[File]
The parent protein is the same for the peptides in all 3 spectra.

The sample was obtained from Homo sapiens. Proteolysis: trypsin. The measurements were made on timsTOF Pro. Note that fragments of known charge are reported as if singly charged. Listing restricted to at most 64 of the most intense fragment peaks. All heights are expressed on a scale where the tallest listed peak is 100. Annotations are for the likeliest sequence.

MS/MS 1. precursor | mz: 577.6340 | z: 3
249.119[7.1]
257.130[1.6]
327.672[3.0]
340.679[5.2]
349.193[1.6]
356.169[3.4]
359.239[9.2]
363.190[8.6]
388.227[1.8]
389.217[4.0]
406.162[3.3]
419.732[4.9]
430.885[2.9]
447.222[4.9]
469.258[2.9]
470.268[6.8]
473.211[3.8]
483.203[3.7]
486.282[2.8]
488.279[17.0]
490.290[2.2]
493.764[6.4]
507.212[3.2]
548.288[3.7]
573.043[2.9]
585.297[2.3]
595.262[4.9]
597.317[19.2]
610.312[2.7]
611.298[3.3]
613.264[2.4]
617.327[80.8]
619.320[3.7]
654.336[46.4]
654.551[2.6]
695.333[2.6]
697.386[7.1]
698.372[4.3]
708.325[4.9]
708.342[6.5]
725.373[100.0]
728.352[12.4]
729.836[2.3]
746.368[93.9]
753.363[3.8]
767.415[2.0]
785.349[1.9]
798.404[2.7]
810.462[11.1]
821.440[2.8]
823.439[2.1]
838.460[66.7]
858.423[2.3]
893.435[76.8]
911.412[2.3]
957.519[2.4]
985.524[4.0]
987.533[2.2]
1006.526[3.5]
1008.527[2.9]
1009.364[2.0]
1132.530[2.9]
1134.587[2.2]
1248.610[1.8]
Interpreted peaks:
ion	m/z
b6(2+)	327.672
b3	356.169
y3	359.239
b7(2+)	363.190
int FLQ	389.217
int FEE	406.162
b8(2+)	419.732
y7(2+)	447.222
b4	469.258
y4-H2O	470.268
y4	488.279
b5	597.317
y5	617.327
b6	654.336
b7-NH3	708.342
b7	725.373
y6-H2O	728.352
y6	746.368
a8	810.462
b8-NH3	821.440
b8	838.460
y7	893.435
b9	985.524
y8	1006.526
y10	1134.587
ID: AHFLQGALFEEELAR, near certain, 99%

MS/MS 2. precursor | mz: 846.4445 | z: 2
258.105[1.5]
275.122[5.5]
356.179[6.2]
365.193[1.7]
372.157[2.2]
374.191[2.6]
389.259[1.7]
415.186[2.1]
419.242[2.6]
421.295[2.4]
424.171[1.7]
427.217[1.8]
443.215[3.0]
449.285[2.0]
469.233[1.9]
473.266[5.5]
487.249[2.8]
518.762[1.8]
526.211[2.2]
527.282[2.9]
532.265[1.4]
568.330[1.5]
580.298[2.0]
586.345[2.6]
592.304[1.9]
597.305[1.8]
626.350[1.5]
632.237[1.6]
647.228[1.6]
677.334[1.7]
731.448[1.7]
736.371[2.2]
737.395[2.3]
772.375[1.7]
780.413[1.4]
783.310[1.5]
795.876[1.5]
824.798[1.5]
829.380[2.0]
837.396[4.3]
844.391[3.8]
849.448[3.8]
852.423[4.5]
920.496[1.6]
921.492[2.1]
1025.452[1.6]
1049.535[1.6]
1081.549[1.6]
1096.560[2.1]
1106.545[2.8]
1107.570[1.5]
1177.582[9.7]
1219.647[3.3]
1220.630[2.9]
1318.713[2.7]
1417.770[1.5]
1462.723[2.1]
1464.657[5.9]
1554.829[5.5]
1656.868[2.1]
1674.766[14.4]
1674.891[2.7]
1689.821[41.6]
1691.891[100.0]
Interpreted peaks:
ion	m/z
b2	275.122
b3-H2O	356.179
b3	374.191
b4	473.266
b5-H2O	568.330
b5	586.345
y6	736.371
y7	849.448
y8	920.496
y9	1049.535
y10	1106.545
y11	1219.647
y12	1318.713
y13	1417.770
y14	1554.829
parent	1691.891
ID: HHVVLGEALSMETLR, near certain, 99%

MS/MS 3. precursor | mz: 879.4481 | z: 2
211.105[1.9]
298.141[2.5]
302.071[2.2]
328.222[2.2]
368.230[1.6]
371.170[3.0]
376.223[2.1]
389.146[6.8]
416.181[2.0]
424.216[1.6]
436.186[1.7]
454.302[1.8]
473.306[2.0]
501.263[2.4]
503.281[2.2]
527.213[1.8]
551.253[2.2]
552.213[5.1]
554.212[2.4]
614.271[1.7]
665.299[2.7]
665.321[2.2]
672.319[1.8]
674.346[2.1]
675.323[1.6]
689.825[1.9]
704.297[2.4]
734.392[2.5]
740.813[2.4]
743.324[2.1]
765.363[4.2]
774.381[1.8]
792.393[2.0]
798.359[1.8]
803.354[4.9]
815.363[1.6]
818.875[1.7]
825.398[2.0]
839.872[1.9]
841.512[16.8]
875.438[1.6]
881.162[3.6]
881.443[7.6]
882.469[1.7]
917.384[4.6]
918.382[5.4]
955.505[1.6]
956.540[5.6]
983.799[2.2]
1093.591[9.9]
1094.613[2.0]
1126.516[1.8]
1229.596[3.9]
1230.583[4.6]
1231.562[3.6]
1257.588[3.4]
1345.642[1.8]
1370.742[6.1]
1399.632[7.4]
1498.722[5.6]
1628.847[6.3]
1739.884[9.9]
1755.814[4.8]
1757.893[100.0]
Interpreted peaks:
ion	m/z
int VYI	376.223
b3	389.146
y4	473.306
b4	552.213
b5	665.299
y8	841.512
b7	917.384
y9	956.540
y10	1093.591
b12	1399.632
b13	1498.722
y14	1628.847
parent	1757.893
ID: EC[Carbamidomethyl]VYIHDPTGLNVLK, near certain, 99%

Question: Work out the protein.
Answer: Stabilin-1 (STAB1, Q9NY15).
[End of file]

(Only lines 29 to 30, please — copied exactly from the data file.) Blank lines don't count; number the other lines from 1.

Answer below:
585.297[2.3]
595.262[4.9]